“Companies are giving people outrageous options of sharing their information so they get biased toward sharing more,” Knijnenburg said. “It shows that people are not very capable of dealing with that deluge of privacy settings.”
In one study Knijnenburg led, he and his team showed participants more than 1,000 different ways a smart home could use and share data. Participants were asked if they would allow each scenario or not.
The team did data analysis on those decisions and then clustered people into different groups. The team ended up with a set of privacy profiles it could offer users.
“What we essentially did is we used machine learning to translate people’s privacy preferences into settings,” he said. “So rather than you having to figure out what your preferences are and then set every single setting manually, now what you have to do is figure out which kind of person are you and click one button and make one choice about those preferences. Then every setting in the system gets tweaked automatically based on that analysis we did.”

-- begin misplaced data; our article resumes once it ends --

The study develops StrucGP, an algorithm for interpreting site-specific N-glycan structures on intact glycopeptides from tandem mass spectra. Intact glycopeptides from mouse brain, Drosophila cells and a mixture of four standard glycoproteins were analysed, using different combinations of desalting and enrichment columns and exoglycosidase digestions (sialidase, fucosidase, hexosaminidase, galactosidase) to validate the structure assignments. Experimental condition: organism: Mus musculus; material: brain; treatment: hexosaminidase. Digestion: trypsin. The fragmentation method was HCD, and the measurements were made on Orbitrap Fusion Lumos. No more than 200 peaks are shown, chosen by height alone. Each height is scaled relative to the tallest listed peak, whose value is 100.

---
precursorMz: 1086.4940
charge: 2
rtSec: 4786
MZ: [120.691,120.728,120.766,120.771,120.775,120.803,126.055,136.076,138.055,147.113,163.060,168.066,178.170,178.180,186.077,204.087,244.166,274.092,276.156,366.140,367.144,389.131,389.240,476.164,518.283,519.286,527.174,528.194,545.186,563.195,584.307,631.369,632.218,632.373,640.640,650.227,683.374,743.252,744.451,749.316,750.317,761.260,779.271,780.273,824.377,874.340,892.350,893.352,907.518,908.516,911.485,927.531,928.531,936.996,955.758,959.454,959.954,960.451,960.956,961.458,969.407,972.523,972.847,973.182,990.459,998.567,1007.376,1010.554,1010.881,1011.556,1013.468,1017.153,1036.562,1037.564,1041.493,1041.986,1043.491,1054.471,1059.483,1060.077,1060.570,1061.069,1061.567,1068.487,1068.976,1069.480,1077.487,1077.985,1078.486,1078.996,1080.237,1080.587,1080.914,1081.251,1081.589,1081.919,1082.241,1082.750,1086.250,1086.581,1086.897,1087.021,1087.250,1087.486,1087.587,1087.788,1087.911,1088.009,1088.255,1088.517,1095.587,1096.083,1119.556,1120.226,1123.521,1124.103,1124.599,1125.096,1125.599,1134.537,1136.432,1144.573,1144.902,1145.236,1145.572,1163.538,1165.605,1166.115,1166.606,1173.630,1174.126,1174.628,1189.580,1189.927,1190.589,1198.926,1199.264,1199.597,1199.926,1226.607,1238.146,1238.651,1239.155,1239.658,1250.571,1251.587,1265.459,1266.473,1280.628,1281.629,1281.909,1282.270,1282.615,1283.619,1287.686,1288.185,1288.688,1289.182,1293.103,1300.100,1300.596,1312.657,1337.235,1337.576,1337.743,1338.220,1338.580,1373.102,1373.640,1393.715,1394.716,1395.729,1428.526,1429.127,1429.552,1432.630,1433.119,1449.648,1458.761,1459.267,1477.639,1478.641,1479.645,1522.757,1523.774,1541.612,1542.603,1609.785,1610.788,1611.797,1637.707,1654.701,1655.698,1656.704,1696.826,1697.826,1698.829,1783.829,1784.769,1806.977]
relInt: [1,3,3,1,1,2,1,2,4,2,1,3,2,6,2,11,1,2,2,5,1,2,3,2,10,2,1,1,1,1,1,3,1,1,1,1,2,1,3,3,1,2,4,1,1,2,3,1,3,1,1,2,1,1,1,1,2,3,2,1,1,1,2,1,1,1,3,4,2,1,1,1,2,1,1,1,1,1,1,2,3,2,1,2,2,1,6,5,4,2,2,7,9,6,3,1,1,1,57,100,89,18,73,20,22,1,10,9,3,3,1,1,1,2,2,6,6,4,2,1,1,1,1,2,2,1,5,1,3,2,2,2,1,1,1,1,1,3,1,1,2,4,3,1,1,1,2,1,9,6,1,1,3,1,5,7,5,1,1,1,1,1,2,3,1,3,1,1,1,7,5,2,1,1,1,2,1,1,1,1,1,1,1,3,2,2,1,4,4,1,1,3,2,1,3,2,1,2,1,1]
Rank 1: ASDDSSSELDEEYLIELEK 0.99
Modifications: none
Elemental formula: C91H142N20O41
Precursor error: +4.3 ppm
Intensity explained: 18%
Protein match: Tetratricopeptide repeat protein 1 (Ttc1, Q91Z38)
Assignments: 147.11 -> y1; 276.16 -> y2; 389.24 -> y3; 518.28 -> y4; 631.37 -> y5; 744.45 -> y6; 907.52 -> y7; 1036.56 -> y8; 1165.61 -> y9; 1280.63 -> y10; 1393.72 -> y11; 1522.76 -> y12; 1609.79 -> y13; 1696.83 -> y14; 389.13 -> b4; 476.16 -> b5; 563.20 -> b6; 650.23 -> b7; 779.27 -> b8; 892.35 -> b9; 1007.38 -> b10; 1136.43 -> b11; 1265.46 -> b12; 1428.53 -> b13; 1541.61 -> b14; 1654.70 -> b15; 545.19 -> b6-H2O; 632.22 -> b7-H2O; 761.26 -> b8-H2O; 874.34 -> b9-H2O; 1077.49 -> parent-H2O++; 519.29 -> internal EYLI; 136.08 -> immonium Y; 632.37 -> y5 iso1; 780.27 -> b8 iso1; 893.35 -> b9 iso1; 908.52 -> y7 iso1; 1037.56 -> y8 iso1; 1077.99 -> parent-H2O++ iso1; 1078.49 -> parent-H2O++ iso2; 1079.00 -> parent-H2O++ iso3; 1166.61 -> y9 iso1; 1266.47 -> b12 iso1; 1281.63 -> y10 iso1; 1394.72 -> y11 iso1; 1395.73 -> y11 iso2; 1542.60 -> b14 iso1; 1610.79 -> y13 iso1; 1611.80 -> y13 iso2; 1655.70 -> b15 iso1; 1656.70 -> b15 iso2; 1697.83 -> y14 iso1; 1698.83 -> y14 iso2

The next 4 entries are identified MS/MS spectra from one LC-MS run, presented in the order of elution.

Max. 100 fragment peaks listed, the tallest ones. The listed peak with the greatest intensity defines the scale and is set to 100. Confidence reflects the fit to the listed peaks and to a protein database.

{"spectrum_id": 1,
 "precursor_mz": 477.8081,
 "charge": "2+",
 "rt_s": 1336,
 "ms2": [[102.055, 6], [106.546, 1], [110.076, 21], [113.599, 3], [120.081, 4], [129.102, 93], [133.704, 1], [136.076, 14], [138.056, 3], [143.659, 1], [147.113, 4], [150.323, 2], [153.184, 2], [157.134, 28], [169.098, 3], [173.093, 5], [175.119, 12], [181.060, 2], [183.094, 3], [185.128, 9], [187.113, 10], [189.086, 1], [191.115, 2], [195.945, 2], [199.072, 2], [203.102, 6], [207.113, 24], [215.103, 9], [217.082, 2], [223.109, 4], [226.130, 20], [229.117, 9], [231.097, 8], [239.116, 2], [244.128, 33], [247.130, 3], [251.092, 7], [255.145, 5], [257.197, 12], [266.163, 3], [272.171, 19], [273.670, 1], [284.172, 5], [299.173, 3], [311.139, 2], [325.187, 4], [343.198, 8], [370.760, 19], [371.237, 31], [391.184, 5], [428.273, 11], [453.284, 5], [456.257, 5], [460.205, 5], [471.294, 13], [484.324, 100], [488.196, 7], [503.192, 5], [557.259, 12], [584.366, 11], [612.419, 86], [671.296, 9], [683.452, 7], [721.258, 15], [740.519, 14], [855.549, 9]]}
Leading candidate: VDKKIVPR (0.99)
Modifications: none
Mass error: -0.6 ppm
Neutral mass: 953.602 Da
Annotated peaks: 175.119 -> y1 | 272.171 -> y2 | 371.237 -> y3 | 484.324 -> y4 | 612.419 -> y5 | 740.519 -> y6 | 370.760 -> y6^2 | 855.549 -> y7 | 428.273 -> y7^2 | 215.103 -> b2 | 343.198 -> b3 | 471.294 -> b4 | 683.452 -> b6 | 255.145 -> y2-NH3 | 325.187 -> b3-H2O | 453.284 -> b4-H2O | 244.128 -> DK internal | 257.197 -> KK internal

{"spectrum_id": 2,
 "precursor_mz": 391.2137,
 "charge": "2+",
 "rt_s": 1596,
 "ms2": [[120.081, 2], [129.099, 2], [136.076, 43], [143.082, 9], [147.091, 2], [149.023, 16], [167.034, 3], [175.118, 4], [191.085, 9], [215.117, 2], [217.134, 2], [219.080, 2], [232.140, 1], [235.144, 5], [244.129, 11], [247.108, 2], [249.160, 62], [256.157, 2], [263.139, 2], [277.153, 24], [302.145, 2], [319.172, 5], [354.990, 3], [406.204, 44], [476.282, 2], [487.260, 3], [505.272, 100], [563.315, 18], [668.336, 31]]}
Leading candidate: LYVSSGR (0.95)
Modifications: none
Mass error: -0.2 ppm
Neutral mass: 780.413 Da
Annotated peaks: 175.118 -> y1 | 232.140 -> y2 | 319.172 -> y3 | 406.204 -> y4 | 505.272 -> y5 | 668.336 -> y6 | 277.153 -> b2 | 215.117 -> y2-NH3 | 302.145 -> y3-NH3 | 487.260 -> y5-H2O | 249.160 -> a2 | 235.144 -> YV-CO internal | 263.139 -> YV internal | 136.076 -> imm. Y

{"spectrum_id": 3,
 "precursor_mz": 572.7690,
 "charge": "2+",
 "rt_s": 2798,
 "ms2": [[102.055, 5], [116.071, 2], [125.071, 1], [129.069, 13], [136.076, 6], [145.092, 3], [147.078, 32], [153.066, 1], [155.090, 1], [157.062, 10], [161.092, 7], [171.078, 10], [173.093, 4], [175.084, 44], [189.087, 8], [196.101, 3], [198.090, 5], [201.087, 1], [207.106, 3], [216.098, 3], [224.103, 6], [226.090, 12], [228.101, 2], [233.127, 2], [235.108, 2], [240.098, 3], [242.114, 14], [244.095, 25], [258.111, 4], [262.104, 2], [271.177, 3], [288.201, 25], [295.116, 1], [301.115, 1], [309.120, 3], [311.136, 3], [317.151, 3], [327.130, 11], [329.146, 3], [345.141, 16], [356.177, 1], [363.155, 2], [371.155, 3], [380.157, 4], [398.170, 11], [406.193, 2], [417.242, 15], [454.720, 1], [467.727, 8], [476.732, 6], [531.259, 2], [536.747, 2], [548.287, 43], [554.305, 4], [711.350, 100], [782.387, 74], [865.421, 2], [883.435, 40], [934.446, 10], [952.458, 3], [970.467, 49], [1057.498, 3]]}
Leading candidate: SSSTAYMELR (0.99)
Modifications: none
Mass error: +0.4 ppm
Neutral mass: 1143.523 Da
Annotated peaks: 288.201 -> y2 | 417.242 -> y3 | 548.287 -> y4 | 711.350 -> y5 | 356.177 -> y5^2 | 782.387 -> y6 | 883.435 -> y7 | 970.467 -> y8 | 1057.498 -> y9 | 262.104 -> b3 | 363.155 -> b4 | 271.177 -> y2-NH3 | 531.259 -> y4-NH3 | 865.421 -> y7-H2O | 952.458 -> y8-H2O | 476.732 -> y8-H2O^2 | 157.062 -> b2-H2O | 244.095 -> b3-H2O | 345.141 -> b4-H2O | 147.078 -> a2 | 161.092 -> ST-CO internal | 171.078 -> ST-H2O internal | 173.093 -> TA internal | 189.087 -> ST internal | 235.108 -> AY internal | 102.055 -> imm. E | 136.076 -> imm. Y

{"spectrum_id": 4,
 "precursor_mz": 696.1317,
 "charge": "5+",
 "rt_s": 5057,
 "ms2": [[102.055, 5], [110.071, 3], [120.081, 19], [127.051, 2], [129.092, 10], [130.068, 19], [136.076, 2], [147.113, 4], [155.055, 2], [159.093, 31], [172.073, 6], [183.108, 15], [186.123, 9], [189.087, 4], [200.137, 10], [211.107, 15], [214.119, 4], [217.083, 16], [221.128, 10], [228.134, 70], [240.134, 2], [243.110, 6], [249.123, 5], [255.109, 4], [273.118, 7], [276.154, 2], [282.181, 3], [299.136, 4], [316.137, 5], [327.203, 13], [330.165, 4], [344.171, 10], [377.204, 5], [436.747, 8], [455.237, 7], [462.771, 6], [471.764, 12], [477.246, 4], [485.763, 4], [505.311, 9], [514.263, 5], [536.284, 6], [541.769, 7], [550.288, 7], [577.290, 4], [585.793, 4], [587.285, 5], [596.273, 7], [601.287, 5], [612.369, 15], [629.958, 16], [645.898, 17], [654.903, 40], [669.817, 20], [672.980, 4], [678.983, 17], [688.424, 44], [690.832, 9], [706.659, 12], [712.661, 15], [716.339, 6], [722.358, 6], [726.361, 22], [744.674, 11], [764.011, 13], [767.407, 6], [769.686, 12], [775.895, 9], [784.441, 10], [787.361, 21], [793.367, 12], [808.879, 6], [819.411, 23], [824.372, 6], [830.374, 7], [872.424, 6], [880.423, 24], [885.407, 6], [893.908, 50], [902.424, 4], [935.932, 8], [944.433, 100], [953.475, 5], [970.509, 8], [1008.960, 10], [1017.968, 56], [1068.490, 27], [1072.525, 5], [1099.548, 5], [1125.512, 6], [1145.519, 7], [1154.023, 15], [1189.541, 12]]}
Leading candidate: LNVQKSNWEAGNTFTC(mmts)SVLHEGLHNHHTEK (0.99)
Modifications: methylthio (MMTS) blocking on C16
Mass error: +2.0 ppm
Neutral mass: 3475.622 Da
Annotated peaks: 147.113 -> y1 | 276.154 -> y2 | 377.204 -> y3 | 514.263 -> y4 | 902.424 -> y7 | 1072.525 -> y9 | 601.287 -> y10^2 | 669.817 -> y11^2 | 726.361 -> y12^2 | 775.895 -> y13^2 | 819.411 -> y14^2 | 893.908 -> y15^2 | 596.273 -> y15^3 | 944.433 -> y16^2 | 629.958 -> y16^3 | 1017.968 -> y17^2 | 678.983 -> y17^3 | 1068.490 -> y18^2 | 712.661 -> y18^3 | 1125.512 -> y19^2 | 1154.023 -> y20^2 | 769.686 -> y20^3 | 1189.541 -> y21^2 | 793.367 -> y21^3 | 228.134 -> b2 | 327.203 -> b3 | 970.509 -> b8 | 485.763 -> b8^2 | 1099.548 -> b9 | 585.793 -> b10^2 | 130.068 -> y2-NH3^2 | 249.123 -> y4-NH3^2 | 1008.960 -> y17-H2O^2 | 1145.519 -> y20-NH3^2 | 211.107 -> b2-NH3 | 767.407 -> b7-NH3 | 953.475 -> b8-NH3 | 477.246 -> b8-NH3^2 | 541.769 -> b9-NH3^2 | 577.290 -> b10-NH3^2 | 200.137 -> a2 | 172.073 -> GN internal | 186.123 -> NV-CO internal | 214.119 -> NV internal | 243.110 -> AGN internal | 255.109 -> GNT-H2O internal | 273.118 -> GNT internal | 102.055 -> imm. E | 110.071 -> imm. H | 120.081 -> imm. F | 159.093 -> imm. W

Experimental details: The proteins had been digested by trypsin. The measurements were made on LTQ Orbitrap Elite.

The resulting paper, “A Data-Driven Approach to Designing for Privacy in Household IoT,” was published in ACM Transactions on Interactive Intelligent Systems.
Part of what makes Knijnenburg optimistic about the future is that his work is being funded not only by government agencies, including the National Science Foundation, but also some of the companies that could use the technology he is developing.
“I think that gives an idea that many of them increasingly realize that the current situation is not a viable path forward,” he said. “In the end, people will vote with their feet.”
Knijnenburg outlined his research in a TEDx Talk at the University of California, Irvine. Hear about the solution in the full talk.